Wilfred Owen, selected poems Contents
- Wilfred Owen: Social and political background
- Wilfred Owen: Religious / philosophical context
- Wilfred Owen: Literary context
- Wilfred Owen: 1914
- Wilfred Owen: Anthem for Doomed Youth
- Wilfred Owen: At a Calvary near the Ancre
- Wilfred Owen: Disabled
- Wilfred Owen : Dulce et Decorum Est
- Wilfred Owen: Exposure
- Wilfred Owen: Futility
- Wilfred Owen: Greater Love
- Wilfred Owen: Hospital Barge
- Wilfred Owen: Insensibility
- Wilfred Owen: Inspection
- Wilfred Owen: Le Christianisme
- Wilfred Owen: Mental Cases
- Wilfred Owen: Miners
- Wilfred Owen: S.I.W
- Wilfred Owen: Soldier’s Dream
- Wilfred Owen: Sonnet On Seeing a Piece of Our Heavy Artillery Brought into Action
- Wilfred Owen: Spring Offensive
- Wilfred Owen: Strange Meeting
- Wilfred Owen: The Dead-Beat
- Wilfred Owen: The Last Laugh
- Wilfred Owen: The Letter
- Wilfred Owen: The Parable of the Old Man and the Young
- Wilfred Owen: The Send-Off
- Wilfred Owen: The Sentry
- Wilfred Owen: Wild with All Regrets
S.I.W. - Language, tone and structure
Language in S.I.W.
Owen chooses to tell the story with colloquial expressions that ‘the lad’ l.1 who kills himself to escape the horrors of war might have used. The effectiveness of Owen’s diction lies in the juxtaposition of the ordinary, everyday detail of life at home and the matter-of-fact horrors of the trenches.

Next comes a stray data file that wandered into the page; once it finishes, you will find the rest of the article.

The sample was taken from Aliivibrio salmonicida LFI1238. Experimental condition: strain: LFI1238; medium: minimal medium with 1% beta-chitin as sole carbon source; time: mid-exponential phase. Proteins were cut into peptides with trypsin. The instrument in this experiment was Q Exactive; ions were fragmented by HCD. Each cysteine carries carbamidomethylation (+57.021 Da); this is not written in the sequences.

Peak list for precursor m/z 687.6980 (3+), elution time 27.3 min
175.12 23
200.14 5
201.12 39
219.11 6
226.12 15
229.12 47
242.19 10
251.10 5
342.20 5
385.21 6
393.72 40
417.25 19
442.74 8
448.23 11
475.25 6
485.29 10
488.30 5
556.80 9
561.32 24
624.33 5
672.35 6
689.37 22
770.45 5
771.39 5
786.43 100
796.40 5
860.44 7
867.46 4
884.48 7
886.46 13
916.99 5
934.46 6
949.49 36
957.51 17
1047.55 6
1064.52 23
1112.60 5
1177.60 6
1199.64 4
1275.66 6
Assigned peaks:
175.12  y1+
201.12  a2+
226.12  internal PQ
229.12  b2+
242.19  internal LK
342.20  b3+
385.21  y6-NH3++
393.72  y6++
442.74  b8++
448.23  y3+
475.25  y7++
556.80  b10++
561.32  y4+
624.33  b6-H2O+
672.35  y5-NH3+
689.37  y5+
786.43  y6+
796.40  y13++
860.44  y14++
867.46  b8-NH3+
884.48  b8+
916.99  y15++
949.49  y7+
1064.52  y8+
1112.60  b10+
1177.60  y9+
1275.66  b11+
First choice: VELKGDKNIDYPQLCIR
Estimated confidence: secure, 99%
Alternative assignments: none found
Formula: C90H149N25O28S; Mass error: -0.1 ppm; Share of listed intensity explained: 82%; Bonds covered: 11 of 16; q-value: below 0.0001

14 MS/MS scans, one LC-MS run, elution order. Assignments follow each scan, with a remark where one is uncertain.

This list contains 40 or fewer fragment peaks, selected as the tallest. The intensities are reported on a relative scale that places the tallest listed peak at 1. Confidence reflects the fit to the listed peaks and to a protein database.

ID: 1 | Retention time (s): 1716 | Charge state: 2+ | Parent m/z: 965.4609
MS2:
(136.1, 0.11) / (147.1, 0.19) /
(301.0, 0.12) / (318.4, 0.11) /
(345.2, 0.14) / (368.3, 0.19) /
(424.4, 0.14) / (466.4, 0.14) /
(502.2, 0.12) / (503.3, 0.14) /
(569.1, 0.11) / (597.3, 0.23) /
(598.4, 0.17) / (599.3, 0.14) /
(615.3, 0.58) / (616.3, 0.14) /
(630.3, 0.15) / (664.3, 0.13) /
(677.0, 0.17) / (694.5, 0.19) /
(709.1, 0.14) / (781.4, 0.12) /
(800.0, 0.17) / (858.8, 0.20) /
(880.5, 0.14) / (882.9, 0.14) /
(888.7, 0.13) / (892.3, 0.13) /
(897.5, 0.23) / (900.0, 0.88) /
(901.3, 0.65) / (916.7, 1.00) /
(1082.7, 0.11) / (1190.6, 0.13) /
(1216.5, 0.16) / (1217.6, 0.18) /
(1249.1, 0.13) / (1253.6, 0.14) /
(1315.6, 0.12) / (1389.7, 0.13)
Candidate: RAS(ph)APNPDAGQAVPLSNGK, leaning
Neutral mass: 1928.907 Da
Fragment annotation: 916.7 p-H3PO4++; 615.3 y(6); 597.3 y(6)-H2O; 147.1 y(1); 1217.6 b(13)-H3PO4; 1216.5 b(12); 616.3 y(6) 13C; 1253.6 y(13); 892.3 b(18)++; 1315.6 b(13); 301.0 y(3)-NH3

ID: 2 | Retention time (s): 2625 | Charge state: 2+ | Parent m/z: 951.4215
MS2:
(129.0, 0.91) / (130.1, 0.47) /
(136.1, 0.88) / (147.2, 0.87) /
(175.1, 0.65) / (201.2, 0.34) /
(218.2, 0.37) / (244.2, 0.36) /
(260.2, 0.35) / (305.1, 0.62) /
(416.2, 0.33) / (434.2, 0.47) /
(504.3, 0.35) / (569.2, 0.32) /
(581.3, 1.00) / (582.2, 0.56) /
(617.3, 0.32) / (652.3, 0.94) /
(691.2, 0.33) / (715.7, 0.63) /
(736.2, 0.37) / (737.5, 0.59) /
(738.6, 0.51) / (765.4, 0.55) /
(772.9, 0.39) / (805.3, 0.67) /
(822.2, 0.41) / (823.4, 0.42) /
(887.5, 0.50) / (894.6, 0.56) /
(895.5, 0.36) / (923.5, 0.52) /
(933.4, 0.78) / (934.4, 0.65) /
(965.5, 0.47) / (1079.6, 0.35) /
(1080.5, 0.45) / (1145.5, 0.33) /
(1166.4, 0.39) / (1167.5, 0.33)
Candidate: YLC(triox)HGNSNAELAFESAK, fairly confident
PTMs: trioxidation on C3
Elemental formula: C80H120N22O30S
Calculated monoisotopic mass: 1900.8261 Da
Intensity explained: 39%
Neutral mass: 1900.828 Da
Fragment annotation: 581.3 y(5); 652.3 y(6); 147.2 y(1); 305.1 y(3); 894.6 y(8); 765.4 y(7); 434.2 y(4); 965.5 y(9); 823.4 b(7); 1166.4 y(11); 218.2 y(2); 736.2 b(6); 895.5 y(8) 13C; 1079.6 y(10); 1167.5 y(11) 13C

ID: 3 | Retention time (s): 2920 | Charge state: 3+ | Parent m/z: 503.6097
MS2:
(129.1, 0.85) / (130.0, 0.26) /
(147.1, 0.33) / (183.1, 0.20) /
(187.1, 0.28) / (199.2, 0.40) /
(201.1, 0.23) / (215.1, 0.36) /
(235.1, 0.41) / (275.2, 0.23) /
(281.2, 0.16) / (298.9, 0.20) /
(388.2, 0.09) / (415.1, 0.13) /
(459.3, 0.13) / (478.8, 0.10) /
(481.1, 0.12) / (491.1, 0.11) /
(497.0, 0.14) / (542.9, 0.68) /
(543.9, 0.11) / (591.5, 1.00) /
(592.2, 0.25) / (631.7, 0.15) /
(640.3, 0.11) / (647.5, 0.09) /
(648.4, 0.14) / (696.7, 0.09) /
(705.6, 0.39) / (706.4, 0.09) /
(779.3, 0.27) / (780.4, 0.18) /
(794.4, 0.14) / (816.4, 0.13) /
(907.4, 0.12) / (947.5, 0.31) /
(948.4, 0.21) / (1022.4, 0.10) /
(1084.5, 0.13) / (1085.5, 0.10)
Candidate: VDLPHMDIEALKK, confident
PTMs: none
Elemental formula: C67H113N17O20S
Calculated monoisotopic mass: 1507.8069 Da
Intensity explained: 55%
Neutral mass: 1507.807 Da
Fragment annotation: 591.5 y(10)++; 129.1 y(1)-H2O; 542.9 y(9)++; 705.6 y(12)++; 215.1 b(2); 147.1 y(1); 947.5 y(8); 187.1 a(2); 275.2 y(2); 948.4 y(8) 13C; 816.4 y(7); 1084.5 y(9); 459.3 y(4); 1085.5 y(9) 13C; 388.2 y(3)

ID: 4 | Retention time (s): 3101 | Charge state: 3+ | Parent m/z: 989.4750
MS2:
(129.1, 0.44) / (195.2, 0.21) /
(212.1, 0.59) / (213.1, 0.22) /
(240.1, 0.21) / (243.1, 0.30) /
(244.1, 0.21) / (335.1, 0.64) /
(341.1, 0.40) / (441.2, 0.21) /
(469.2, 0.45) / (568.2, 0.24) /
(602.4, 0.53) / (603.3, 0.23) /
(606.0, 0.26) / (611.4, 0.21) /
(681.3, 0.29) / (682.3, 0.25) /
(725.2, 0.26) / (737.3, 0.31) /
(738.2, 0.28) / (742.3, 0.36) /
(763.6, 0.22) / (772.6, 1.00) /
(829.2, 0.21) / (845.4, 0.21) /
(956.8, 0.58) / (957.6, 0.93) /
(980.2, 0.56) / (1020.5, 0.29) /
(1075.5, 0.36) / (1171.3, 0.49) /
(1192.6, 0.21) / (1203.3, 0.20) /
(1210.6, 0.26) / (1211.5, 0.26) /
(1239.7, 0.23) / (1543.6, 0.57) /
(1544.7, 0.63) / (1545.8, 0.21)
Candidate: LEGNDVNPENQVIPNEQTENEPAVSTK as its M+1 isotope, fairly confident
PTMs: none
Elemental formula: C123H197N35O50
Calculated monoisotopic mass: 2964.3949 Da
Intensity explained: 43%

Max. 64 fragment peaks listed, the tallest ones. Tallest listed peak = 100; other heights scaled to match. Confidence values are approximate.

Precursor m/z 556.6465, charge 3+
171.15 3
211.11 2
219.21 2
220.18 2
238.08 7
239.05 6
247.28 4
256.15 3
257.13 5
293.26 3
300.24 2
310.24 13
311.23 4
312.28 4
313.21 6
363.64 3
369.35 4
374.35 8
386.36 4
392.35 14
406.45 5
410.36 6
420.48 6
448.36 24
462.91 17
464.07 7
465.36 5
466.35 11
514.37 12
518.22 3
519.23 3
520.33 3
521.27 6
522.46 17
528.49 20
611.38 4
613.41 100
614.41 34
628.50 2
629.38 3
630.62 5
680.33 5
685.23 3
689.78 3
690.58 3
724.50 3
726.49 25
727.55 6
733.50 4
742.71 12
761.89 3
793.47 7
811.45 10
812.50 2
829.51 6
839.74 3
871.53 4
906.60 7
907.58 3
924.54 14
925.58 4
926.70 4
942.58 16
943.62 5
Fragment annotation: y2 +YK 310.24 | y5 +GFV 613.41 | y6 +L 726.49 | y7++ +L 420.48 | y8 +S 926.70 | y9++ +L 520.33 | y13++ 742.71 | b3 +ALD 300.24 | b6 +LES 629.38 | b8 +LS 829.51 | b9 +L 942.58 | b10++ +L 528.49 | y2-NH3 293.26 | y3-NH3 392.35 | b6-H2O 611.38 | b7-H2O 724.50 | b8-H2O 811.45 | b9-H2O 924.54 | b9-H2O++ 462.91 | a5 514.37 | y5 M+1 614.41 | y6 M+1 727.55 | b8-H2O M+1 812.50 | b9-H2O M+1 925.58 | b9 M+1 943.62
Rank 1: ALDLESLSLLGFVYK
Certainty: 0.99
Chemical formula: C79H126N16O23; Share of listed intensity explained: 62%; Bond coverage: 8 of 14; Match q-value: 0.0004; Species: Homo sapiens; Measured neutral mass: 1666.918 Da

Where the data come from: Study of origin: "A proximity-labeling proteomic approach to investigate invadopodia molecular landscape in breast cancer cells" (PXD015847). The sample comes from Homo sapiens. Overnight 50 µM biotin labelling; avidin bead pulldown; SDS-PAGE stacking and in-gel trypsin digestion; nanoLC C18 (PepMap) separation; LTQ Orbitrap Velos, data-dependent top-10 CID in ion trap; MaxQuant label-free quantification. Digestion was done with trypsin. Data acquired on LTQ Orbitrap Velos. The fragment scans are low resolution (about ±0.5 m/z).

On the Home front we hear the voices, attitudes and expectations of the lad’s family – his father proud l.3-4, his mother anxious l.5-6, his sisters envious l.7 and his brothers not knowing what to say but communicating affection through a deed l.8. There is mention of letters l.9, favourite cigarettes l.8 and ‘patting goodbye’ l.1. His family have unreal expectations about what war is like - that it is comfortable (‘some Y.M hut’ l.10) and romantic – and the girls see soldiering in terms of shooting, charging and cursing l.7, not as real conflict.
The Western Front
The everyday realities of the Western front are communicated by references to things such as the ‘butt’ of the lad’s rifle l.11, the hourly ‘bullet’ l.12, the ‘sandbags’, lack of ‘leave’, ‘wounds’, ‘fever’, ‘trench foot’ and ‘shock’. The picture of everyday life becomes more ominous when Owen mentions how the boy’s eyes wince l.14 and his hands shake with ‘ague’ l.15 as he faces the ‘torture’ of being constantly under fire - ‘machinally shelled’ l.19. However, the realities of death are presented as routine. ‘men shoot their hands’ l.21 with an ‘English ball’ rather than be ‘sniped’ l.28. The boy was buried with his ‘muzzle’ l.36 after being found on a ‘wire patrol’ l.24
Owen builds up a tension of expectation throughout S.I.W. The aspirations of those on the home front shifts to the stress of the boy at the front writing home to assure the family that he is safe in the midst of hopeful bullets. Nothing happens to release him from the general tension of danger, so his mind is disintegrating. Although he sees men shoot off their hands to escape the war, he can’t forget his father’s words about death before dishonour. As a result he chooses to die. Owen is involved in the finding of the boy’s corpse and simply states: ‘We could do nothing’ l.26.